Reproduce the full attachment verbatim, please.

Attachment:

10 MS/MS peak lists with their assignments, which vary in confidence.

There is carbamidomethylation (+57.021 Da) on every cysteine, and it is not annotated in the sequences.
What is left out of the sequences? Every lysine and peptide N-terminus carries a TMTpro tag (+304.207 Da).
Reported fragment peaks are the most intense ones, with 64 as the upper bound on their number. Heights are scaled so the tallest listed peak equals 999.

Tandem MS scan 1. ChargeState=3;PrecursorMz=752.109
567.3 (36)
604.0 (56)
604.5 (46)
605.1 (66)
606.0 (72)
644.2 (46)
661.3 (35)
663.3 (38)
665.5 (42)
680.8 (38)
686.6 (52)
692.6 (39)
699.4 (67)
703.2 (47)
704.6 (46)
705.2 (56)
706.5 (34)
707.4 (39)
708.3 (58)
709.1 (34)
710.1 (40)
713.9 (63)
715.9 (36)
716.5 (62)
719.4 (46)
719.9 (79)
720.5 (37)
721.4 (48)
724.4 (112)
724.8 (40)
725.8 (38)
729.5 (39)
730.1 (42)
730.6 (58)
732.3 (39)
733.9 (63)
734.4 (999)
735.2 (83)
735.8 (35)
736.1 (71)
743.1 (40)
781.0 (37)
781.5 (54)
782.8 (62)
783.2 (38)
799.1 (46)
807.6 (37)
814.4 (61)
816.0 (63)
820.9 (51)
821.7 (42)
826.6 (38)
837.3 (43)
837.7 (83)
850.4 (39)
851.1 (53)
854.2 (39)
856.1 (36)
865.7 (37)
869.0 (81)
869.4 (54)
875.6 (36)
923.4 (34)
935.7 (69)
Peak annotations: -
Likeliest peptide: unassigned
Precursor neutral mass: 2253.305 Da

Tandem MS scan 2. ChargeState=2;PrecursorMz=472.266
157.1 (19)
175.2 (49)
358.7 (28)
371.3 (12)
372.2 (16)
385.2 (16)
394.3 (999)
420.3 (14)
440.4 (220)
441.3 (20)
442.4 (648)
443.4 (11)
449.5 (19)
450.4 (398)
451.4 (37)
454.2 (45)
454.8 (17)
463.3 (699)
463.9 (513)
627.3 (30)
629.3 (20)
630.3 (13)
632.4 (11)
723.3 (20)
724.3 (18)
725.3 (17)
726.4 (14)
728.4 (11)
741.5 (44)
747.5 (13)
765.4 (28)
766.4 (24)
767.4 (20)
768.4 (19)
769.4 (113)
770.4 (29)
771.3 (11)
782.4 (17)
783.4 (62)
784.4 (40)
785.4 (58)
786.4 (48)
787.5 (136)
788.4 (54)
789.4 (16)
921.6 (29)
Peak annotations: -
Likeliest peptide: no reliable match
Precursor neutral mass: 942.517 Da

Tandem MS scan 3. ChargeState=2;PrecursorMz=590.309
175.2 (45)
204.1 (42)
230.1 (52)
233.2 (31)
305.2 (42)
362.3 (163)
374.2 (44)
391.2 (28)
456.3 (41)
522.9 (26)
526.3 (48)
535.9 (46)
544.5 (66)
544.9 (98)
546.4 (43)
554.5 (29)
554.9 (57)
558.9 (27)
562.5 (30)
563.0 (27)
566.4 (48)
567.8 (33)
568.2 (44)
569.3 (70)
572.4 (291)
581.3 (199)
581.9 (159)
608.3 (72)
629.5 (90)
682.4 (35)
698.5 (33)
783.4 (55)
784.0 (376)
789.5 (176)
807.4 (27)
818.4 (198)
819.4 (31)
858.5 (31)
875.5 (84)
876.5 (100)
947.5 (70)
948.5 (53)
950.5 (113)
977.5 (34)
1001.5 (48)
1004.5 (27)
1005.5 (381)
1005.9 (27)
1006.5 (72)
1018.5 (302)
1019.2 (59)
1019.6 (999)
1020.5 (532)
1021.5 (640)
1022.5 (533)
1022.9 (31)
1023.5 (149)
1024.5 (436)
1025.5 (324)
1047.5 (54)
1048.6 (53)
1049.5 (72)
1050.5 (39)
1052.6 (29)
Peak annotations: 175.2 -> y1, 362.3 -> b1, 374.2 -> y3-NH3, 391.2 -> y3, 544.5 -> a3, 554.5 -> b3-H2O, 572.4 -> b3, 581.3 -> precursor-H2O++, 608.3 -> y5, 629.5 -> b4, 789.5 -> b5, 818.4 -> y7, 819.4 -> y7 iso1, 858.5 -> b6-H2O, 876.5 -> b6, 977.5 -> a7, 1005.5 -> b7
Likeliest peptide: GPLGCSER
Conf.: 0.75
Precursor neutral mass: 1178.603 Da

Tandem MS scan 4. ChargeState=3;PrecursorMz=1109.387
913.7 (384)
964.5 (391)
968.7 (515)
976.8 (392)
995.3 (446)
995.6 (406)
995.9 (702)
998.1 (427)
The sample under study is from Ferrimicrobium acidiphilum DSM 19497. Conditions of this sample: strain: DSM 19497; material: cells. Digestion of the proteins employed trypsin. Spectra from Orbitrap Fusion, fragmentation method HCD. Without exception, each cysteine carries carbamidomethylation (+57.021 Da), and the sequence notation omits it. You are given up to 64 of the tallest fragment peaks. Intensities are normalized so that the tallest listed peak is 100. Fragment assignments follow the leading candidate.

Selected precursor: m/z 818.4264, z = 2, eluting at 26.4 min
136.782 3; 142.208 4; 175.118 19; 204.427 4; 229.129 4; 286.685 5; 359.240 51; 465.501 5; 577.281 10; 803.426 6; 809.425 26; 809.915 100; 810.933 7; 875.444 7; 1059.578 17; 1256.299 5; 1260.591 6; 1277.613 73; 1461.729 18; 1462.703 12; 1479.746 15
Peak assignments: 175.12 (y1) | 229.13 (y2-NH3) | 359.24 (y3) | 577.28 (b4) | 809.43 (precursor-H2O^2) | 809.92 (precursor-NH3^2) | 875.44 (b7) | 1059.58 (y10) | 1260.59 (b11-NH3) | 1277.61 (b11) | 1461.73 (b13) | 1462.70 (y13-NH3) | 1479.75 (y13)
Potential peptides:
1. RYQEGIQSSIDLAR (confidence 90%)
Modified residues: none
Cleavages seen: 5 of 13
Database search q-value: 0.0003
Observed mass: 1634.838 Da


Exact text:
10 MS/MS peak lists with their assignments, which vary in confidence.

There is carbamidomethylation (+57.021 Da) on every cysteine, and it is not annotated in the sequences.
What is left out of the sequences? Every lysine and peptide N-terminus carries a TMTpro tag (+304.207 Da).
Reported fragment peaks are the most intense ones, with 64 as the upper bound on their number. Heights are scaled so the tallest listed peak equals 999.

Tandem MS scan 1. ChargeState=3;PrecursorMz=752.109
567.3 (36)
604.0 (56)
604.5 (46)
605.1 (66)
606.0 (72)
644.2 (46)
661.3 (35)
663.3 (38)
665.5 (42)
680.8 (38)
686.6 (52)
692.6 (39)
699.4 (67)
703.2 (47)
704.6 (46)
705.2 (56)
706.5 (34)
707.4 (39)
708.3 (58)
709.1 (34)
710.1 (40)
713.9 (63)
715.9 (36)
716.5 (62)
719.4 (46)
719.9 (79)
720.5 (37)
721.4 (48)
724.4 (112)
724.8 (40)
725.8 (38)
729.5 (39)
730.1 (42)
730.6 (58)
732.3 (39)
733.9 (63)
734.4 (999)
735.2 (83)
735.8 (35)
736.1 (71)
743.1 (40)
781.0 (37)
781.5 (54)
782.8 (62)
783.2 (38)
799.1 (46)
807.6 (37)
814.4 (61)
816.0 (63)
820.9 (51)
821.7 (42)
826.6 (38)
837.3 (43)
837.7 (83)
850.4 (39)
851.1 (53)
854.2 (39)
856.1 (36)
865.7 (37)
869.0 (81)
869.4 (54)
875.6 (36)
923.4 (34)
935.7 (69)
Peak annotations: -
Likeliest peptide: unassigned
Precursor neutral mass: 2253.305 Da

Tandem MS scan 2. ChargeState=2;PrecursorMz=472.266
157.1 (19)
175.2 (49)
358.7 (28)
371.3 (12)
372.2 (16)
385.2 (16)
394.3 (999)
420.3 (14)
440.4 (220)
441.3 (20)
442.4 (648)
443.4 (11)
449.5 (19)
450.4 (398)
451.4 (37)
454.2 (45)
454.8 (17)
463.3 (699)
463.9 (513)
627.3 (30)
629.3 (20)
630.3 (13)
632.4 (11)
723.3 (20)
724.3 (18)
725.3 (17)
726.4 (14)
728.4 (11)
741.5 (44)
747.5 (13)
765.4 (28)
766.4 (24)
767.4 (20)
768.4 (19)
769.4 (113)
770.4 (29)
771.3 (11)
782.4 (17)
783.4 (62)
784.4 (40)
785.4 (58)
786.4 (48)
787.5 (136)
788.4 (54)
789.4 (16)
921.6 (29)
Peak annotations: -
Likeliest peptide: no reliable match
Precursor neutral mass: 942.517 Da

Tandem MS scan 3. ChargeState=2;PrecursorMz=590.309
175.2 (45)
204.1 (42)
230.1 (52)
233.2 (31)
305.2 (42)
362.3 (163)
374.2 (44)
391.2 (28)
456.3 (41)
522.9 (26)
526.3 (48)
535.9 (46)
544.5 (66)
544.9 (98)
546.4 (43)
554.5 (29)
554.9 (57)
558.9 (27)
562.5 (30)
563.0 (27)
566.4 (48)
567.8 (33)
568.2 (44)
569.3 (70)
572.4 (291)
581.3 (199)
581.9 (159)
608.3 (72)
629.5 (90)
682.4 (35)
698.5 (33)
783.4 (55)
784.0 (376)
789.5 (176)
807.4 (27)
818.4 (198)
819.4 (31)
858.5 (31)
875.5 (84)
876.5 (100)
947.5 (70)
948.5 (53)
950.5 (113)
977.5 (34)
1001.5 (48)
1004.5 (27)
1005.5 (381)
1005.9 (27)
1006.5 (72)
1018.5 (302)
1019.2 (59)
1019.6 (999)
1020.5 (532)
1021.5 (640)
1022.5 (533)
1022.9 (31)
1023.5 (149)
1024.5 (436)
1025.5 (324)
1047.5 (54)
1048.6 (53)
1049.5 (72)
1050.5 (39)
1052.6 (29)
Peak annotations: 175.2 -> y1, 362.3 -> b1, 374.2 -> y3-NH3, 391.2 -> y3, 544.5 -> a3, 554.5 -> b3-H2O, 572.4 -> b3, 581.3 -> precursor-H2O++, 608.3 -> y5, 629.5 -> b4, 789.5 -> b5, 818.4 -> y7, 819.4 -> y7 iso1, 858.5 -> b6-H2O, 876.5 -> b6, 977.5 -> a7, 1005.5 -> b7
Likeliest peptide: GPLGCSER
Conf.: 0.75
Precursor neutral mass: 1178.603 Da

Tandem MS scan 4. ChargeState=3;PrecursorMz=1109.387
913.7 (384)
964.5 (391)
968.7 (515)
976.8 (392)
995.3 (446)
995.6 (406)
995.9 (702)
998.1 (427)
The sample under study is from Ferrimicrobium acidiphilum DSM 19497. Conditions of this sample: strain: DSM 19497; material: cells. Digestion of the proteins employed trypsin. Spectra from Orbitrap Fusion, fragmentation method HCD. Without exception, each cysteine carries carbamidomethylation (+57.021 Da), and the sequence notation omits it. You are given up to 64 of the tallest fragment peaks. Intensities are normalized so that the tallest listed peak is 100. Fragment assignments follow the leading candidate.

Selected precursor: m/z 818.4264, z = 2, eluting at 26.4 min
136.782 3; 142.208 4; 175.118 19; 204.427 4; 229.129 4; 286.685 5; 359.240 51; 465.501 5; 577.281 10; 803.426 6; 809.425 26; 809.915 100; 810.933 7; 875.444 7; 1059.578 17; 1256.299 5; 1260.591 6; 1277.613 73; 1461.729 18; 1462.703 12; 1479.746 15
Peak assignments: 175.12 (y1) | 229.13 (y2-NH3) | 359.24 (y3) | 577.28 (b4) | 809.43 (precursor-H2O^2) | 809.92 (precursor-NH3^2) | 875.44 (b7) | 1059.58 (y10) | 1260.59 (b11-NH3) | 1277.61 (b11) | 1461.73 (b13) | 1462.70 (y13-NH3) | 1479.75 (y13)
Potential peptides:
1. RYQEGIQSSIDLAR (confidence 90%)
Modified residues: none
Cleavages seen: 5 of 13
Database search q-value: 0.0003
Observed mass: 1634.838 Da